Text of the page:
A murder inside the Louvre and clues in Da Vinci paintings lead to the discovery of a religious mystery protected by a secret society for two thousand years -- which could shake the foundations of Christianity.
With the help of a mysterious pill that enables the user to access 100 percent of his brain abilities, a struggling writer becomes a financial wizard, but it also puts him in a new world with lots of dangers.
In late nineteenth century Vienna, renowned illusionist Eisenheim is reunited with the Duchess von Teschen when she is volunteered from the audience to participate in an illusion during one of his performances. Despite having not seen each other in fifteen years when they were teenagers, they almost immediately recognize each other as Eduard Abramovich and Sophie von Teschen, they who had a doomed romance at that time due to their class differences. The Duchess is soon to be wed to the Crown Prince Leopold in what would be for him a marriage solely in pursuit of power: overthrowing his father, the Emperor Leopold, as well as overtaking the Hungarian side of the empire. The Crown Prince is known to use violence against women if it suits his needs or purposes. As such, the Duchess, who realizes that she still loves Eisenheim and he her, can never leave the Crown Prince without it jeopardizing her life. After Eisenheim humiliates the Crown Prince at a private show which results in an ... Written by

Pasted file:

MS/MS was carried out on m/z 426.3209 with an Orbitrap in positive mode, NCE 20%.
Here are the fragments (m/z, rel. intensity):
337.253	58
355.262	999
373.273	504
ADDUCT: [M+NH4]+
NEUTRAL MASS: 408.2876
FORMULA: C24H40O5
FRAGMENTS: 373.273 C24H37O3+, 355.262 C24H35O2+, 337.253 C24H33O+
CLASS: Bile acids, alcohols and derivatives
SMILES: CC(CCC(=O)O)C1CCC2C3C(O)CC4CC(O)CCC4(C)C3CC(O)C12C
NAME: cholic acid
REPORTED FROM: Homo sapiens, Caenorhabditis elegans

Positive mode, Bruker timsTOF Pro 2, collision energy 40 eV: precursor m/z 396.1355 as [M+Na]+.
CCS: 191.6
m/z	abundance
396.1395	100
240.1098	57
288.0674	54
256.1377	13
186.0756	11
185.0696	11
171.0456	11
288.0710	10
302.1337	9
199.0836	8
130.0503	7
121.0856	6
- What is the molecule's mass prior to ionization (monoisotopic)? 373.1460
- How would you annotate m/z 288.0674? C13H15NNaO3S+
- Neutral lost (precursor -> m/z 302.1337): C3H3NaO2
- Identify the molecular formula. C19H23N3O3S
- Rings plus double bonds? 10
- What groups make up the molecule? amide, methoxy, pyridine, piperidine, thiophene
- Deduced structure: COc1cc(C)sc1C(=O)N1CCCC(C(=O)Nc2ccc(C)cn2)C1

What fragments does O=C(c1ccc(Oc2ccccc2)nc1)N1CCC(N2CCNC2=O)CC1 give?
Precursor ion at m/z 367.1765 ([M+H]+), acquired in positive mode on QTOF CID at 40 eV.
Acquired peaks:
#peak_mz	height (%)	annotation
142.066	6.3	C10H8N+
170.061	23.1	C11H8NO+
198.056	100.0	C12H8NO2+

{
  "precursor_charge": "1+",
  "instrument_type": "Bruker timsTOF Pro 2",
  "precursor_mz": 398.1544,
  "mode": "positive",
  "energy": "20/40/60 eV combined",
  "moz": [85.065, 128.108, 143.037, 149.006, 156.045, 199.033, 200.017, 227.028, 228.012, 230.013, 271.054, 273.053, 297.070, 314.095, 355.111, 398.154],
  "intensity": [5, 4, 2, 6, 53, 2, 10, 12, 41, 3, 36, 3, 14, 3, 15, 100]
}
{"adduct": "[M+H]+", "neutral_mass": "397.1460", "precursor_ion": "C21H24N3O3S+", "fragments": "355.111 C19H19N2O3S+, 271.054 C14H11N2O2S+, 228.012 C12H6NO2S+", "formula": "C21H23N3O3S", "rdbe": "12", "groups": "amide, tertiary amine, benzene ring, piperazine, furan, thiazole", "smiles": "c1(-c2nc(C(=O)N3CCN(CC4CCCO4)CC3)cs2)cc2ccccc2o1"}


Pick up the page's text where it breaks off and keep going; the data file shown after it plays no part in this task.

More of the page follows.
First of all, let me say this was a beautifully-filmed movie, just gorgeous from first to last frame. That gets big points with me. Just as impressive was the story, a fantasy-mystery- romance-drama combination set in Vienna, Austria, around the turn of the 20th century.
It is a story that should keep most viewers intrigued all the way and perhaps surprised quite a bit at the end. Edward Norton does his normal job of making you fascinated with whatever character he's playing, this time a magician with almost supernatural powers: "Herr Eisenheim." The character he plays, and the tone of the movie in general, is pretty low-key with next to nothing in (on screen) violence or profanity.
It's simply a classy film and a modern-day one that older folks would very much enjoy as well as younger adults. Paul Giamatti also is very interesting as the police inspector, torn between his allegiance to the villain crown prince and to the truth and what is the right thing to do. The movie, however, belongs to Norton.
In a nutshell: good stuff, classy film. I haven't talked to anybody yet who watched this and didn't like it.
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